DystoniaMay 14, 2012
Right, Left, RightJuly 15, 2012
A life lesson I continue to learn from yoga is to be present, to be right here with the ease as well as the struggles. The breezy summer days of fluidity and balance – in Parkinson’s, the ‘on’ times – meld my thoughts with the moment. My mind, however, travels elsewhere, away from the bitterness of the icy mornings, the afternoons and evenings that are ‘off.’
When I’m on, my awareness flows as freely as my movement. Off is another story. I might be out at the gym, walking the dog, attending school events when my medication dose wanes. I resemble our pet tortoise: slow, awkward, and behind glass for all to see. When being out coincides with being off, I try to bring my attention to my breath, to the steps of each step. My focus, however, tends to toggle between the efforts of forward motion and a mental banter with onlookers: It’s Parkinson’s. Not drunk. I can walk fast, just not right now.
I often wonder if a label would work, a Parkinson’s ID tag. This bright, eye-catching medical alert bracelet on steroids would provide bystanders with at-a-glance flashes of information that quickly categorize why I’m moving – or not moving – the way I do.
Perhaps it’s an armband in highlighter yellow – to color-coordinate with my Sinamet – embroidered with Got Dopamine? Or maybe I’ll replace my necklaces with dog tags. Etched on the front of the silver pendant: Movement Challenged. The smaller print on the back Not To Worry: She Limps But She Knows Way Home.
Dressed in PD bling clarifies that my gimpy gait is not the result of a few too many at the bar. Accessorized while at the grocery store means that fellow shoppers no longer need to wonder how at one moment I can zip down the frozen food aisle and a few ticks of the clock later, I shuffle through the produce section leaning on the cart. And while a sandwich sign — LADY WITH PARKINSON’S — might prove an embarrassing fashion statement to my son, the label might just be enough to satisfy his classmates’ curiosities about Mom’s weird walk.
Labels. We may not like them, but they provide an essential tool to identifying our worlds, the people and things around us. We teach our children before they move about their surroundings to define what’s in them: Dadda, kitty, blanket, cup. From vocabulary tests to lists of ingredients, we learn, use and need names. Even in PD. In the effort to better understand the world of Parkinson’s, the Michael J. Fox Foundation is conducting a broad-based clinical study called the Parkinson’s Progression Markers Initiative (PPMI). As researchers label and categorize more and more symptoms, treatment and early detection methods improve.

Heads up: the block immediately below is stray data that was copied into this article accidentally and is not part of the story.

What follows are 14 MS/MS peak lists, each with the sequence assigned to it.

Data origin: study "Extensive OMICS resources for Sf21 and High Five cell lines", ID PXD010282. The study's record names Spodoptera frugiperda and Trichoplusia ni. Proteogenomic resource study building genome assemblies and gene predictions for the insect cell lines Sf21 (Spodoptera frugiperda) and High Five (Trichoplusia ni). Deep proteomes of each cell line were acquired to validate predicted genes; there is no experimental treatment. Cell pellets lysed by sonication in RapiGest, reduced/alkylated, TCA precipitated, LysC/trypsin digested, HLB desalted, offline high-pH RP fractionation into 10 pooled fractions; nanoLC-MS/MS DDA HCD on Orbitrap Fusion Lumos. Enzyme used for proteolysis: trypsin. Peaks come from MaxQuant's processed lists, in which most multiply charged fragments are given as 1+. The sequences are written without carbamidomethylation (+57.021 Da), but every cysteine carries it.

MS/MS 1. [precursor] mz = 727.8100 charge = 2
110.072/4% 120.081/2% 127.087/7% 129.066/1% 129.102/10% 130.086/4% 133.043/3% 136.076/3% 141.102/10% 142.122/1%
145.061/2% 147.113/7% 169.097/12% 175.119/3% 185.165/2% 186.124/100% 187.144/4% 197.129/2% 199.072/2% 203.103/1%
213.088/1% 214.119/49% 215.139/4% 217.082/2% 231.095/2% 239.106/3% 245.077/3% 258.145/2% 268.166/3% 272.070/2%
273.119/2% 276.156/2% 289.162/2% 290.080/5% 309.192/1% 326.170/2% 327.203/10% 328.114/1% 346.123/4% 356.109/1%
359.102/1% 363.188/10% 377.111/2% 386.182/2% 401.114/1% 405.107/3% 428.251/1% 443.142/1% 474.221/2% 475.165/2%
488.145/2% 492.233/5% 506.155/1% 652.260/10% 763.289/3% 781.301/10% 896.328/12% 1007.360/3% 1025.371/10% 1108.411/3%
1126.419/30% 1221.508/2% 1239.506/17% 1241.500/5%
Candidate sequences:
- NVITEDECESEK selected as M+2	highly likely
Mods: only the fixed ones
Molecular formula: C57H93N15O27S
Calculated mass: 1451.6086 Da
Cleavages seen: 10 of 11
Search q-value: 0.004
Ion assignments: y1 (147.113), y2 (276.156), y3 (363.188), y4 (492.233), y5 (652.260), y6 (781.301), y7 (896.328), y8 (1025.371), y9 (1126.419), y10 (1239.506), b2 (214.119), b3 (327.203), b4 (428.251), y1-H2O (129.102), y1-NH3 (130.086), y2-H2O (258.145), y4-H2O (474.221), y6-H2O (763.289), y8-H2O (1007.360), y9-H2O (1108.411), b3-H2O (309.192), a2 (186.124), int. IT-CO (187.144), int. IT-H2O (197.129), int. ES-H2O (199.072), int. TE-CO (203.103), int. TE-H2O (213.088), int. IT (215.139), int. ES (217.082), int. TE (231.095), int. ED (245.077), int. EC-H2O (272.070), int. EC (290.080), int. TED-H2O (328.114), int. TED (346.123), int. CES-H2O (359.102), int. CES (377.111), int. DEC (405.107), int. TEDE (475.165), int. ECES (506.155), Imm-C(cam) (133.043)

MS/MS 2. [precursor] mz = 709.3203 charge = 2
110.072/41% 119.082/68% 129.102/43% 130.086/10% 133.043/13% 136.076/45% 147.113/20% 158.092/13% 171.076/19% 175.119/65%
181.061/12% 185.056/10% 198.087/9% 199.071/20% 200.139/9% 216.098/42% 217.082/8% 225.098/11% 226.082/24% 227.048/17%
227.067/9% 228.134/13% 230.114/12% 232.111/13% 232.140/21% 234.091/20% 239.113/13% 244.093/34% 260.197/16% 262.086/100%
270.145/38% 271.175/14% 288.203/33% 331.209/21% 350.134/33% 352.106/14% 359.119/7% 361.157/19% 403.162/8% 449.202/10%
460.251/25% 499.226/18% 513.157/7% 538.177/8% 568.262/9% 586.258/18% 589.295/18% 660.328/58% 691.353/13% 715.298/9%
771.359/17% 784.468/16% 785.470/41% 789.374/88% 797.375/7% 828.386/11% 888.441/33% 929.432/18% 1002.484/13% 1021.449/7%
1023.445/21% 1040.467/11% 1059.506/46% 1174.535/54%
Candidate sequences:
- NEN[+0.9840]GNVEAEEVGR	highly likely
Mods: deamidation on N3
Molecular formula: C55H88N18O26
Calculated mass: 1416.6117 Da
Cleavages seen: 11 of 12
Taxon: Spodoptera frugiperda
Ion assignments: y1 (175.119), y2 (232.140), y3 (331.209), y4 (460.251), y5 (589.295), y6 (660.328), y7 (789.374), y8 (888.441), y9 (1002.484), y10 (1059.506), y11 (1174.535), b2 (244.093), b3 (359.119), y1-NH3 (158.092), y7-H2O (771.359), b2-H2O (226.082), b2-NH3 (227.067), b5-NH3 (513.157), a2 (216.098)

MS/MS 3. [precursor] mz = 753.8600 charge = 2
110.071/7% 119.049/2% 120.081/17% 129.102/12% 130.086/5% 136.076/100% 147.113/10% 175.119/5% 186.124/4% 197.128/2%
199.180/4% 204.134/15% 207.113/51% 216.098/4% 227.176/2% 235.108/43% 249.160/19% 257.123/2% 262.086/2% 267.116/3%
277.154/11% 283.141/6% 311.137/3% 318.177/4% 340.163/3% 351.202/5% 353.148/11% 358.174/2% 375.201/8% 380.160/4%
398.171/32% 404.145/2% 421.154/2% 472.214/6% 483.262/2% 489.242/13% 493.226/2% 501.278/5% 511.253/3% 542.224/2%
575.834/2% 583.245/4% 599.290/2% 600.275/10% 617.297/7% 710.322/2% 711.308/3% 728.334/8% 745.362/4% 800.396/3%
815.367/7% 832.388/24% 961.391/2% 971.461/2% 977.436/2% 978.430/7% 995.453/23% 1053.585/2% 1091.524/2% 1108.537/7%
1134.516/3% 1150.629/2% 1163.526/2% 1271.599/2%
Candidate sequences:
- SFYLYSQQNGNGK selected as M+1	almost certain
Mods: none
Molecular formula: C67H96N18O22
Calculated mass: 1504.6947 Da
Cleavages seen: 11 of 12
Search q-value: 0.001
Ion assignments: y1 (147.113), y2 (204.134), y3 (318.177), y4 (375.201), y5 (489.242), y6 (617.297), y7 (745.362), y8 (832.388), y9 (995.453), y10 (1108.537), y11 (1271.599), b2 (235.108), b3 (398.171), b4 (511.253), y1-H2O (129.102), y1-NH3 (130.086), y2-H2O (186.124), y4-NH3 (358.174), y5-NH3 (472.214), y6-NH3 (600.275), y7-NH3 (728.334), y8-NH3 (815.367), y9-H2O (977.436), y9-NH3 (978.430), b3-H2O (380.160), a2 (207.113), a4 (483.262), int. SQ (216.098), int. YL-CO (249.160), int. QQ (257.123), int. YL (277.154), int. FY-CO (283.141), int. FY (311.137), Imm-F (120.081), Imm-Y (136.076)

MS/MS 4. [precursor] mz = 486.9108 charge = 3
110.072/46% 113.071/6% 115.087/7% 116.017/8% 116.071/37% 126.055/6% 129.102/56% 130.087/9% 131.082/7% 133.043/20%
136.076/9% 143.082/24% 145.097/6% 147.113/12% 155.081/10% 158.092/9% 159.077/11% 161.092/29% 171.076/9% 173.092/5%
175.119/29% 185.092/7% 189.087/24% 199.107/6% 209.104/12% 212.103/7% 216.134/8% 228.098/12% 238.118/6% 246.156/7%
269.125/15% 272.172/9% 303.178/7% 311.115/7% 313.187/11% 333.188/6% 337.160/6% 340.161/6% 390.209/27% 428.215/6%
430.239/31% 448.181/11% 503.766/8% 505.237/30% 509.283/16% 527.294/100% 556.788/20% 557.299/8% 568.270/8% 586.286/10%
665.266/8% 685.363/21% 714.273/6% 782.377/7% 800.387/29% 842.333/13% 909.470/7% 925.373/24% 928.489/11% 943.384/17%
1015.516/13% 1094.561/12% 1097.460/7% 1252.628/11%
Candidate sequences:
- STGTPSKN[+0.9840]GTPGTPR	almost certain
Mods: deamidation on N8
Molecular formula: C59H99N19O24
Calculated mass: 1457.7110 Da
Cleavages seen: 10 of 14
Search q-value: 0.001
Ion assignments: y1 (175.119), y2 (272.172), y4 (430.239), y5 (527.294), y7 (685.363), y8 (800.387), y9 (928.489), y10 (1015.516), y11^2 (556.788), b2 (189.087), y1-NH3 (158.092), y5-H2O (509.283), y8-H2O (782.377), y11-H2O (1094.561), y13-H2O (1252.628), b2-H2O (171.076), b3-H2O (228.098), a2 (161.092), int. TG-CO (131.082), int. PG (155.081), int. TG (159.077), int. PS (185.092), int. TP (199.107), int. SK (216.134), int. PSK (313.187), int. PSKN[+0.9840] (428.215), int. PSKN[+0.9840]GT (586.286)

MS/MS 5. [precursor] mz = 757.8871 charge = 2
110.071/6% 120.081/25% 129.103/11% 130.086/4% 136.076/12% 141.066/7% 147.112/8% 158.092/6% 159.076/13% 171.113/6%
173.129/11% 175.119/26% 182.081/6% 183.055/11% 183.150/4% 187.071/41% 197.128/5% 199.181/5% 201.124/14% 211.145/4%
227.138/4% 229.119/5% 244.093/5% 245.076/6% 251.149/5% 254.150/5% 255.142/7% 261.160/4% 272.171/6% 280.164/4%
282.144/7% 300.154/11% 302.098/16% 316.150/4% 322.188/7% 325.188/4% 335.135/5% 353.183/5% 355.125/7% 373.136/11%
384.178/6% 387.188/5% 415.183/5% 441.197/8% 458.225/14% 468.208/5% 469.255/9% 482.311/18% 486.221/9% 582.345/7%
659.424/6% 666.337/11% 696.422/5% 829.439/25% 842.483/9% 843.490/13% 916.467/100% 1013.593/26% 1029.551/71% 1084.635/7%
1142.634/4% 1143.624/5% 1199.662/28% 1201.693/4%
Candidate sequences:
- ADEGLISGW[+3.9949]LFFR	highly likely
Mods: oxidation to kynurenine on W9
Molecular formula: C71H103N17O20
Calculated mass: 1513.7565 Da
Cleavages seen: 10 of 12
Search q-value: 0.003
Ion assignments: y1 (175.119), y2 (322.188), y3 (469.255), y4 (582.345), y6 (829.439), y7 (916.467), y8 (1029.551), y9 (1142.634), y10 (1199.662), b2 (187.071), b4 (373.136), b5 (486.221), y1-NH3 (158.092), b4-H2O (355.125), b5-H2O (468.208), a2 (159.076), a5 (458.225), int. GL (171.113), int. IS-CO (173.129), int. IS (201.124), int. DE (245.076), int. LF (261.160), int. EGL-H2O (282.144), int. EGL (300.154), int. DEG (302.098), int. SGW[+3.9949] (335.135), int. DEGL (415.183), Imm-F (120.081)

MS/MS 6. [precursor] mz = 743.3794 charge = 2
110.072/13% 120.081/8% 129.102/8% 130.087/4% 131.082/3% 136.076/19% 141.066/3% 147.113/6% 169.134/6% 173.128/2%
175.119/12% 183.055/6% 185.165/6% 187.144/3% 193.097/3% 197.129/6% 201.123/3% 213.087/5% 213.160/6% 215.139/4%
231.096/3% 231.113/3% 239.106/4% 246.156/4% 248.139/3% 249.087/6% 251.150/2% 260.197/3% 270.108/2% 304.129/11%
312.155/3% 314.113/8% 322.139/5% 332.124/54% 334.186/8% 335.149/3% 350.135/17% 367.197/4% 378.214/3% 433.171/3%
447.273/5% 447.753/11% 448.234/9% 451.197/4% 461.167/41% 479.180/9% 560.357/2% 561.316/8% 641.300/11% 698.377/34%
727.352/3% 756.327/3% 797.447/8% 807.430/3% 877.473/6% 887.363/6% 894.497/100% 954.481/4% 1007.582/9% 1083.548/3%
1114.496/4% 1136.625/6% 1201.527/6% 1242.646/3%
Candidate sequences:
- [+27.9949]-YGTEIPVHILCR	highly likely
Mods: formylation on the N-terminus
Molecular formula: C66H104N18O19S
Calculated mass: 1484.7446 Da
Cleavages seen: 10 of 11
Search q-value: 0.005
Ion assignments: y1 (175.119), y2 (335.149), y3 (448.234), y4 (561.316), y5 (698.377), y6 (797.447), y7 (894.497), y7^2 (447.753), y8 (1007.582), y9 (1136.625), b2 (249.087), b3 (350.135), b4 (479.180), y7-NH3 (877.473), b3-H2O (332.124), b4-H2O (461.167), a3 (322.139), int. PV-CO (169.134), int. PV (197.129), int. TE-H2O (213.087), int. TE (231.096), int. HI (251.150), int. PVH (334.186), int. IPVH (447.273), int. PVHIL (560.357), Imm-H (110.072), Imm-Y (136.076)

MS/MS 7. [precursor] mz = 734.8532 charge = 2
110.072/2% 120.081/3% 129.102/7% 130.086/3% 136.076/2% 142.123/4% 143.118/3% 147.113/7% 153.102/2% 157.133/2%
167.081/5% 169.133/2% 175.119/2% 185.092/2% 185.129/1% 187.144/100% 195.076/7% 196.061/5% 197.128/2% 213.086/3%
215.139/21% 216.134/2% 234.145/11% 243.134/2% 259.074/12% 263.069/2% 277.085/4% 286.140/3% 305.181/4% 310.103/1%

An online discussion among a group of therapeutic yoga instructors recently touched on the label theme. This group shares ideas and best practices for adapting poses or sequences that address various conditions. The first posting expressed concern about referring to students by their diagnoses, as in, ‘the woman who has MS,’ or ‘the cancer patient.’ Several paragraphs later, she settled on with, as in, the woman with MS. While this online discussion displays sensitivity, it’s not truly student-focused to me. Firstly, this method isn’t inclusive. The labeling style wouldn’t extend to a stroke patient or paraplegic. Do we settle on different references for them?
Secondly, we may not like the diagnostic term but it gives us a standard set of definitions across professions which may help educate us to the needs of our students. In addition, if we get to know our students’ name preferences – from Person with Parkinson’s (PWP) to ‘Living with Parkinson’s to Parkinson’s patient to Call Me Stumbles – we’ll get to know our students a little better. This, too, helps us meet their needs.
In either case, labels are tools we can use to guide our students. The standard term or the name the student chooses are better tools than labels we assign.
Another posting on a different yoga site noted that teachers need to show compassion for students with Parkinson’s. I want to rewrite this as “… yoga teachers . . . show compassion for students.” Why single out a population where compassion is concerned? The Parkinson’s label here provides no identifying information. I trust that is not suggesting that teachers feel sorry for Parkinson’s students. Though the entry does go on to the description of a man who “suffers from Parkinson’s.” Again, this offers no tangible identifying quality for teachers to use. It also not only connects an emotion to the condition, it’s not student-focused because it names an emotion the writer/teacher assumes.
It is okay to label, categorize, tag. In fact, doing so can be useful.
When the terms ‘on’ and ‘off’ set off a whirlwind of emotions in me, my mind follows along the blustery storm route. What yoga continues to teach me about being present even in the midst of these labels is not to attach a response or reaction to them. When we step back from trying to redefine a standard because of an emotional attachment, when we step back and let descriptions guide us, when I can step back from that connection, on or off, I’m right here.